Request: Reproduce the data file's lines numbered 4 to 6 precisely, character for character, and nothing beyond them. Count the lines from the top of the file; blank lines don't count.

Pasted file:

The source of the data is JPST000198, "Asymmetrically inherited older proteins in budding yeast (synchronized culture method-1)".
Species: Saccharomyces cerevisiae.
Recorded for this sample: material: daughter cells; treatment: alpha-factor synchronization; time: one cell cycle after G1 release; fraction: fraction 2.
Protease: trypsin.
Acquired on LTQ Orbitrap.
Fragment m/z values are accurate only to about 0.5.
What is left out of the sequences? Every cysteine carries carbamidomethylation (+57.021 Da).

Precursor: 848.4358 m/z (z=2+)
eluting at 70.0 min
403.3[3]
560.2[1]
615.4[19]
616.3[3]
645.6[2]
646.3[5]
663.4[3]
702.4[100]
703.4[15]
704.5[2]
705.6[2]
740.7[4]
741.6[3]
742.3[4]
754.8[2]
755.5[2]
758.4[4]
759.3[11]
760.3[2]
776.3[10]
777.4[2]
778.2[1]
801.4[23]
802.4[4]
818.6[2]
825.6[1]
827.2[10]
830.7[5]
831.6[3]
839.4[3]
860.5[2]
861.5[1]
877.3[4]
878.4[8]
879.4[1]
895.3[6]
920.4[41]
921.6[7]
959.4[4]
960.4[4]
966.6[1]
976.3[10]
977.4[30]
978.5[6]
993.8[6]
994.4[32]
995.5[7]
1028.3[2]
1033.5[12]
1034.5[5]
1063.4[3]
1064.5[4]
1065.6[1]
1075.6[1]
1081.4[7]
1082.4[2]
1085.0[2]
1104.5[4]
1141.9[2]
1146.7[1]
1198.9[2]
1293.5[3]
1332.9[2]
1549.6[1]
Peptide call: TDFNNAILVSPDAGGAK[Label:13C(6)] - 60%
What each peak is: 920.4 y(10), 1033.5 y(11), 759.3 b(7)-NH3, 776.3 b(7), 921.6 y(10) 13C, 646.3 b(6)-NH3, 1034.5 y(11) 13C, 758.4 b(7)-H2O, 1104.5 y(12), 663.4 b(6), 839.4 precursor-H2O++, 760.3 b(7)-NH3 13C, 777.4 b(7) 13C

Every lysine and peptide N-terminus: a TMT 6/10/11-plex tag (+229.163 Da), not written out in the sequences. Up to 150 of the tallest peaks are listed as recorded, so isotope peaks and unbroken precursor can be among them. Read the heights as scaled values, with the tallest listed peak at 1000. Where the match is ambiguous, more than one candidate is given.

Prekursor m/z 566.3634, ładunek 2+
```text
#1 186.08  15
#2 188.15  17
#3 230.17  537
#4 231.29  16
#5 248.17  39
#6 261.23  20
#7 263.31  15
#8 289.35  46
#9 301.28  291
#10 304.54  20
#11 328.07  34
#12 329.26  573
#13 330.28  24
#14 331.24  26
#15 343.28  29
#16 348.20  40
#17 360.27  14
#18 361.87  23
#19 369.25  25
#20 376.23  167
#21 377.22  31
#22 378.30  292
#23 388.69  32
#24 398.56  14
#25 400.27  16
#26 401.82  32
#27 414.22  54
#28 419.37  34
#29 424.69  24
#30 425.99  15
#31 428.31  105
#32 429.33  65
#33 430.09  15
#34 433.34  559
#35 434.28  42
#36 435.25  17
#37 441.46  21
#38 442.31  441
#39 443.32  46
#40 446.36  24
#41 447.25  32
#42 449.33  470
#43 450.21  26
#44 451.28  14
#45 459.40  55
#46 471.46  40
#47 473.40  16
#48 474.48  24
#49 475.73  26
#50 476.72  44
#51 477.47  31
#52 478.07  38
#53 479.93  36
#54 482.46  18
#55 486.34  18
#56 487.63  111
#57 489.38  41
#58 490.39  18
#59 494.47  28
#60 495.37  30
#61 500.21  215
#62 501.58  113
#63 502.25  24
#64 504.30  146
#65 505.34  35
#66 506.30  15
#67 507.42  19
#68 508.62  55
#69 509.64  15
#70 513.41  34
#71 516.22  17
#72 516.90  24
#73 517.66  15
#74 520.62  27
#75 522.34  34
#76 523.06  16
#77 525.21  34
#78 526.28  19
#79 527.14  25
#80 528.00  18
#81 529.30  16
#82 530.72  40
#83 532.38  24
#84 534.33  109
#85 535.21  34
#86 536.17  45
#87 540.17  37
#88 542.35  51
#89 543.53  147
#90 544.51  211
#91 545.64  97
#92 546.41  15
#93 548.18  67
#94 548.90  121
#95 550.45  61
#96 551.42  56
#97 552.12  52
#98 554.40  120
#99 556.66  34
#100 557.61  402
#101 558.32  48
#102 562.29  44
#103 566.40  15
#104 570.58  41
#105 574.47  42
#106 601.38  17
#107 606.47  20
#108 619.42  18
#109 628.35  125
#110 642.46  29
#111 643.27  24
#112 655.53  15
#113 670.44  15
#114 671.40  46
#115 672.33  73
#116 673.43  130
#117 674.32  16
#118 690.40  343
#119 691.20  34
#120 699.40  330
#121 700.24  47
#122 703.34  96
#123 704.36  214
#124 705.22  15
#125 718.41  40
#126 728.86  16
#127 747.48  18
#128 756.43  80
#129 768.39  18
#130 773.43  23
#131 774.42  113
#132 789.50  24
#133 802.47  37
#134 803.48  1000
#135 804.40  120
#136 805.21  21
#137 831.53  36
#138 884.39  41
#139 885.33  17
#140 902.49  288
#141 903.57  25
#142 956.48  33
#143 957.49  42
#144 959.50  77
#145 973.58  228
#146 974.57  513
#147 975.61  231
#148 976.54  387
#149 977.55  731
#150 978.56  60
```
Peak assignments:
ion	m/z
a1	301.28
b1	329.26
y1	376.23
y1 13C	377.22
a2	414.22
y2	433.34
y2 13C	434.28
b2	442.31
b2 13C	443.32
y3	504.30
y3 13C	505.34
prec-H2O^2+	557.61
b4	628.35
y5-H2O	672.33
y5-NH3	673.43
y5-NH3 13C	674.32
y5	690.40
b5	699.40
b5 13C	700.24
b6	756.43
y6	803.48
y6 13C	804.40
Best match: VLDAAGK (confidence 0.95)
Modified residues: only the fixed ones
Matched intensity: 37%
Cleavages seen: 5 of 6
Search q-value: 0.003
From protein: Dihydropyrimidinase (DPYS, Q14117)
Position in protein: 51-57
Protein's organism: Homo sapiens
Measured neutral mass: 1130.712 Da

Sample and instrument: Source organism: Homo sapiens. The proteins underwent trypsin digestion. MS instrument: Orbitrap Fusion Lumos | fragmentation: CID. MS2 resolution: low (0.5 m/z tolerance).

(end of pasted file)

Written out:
Protease: trypsin.
Acquired on LTQ Orbitrap.
Fragment m/z values are accurate only to about 0.5.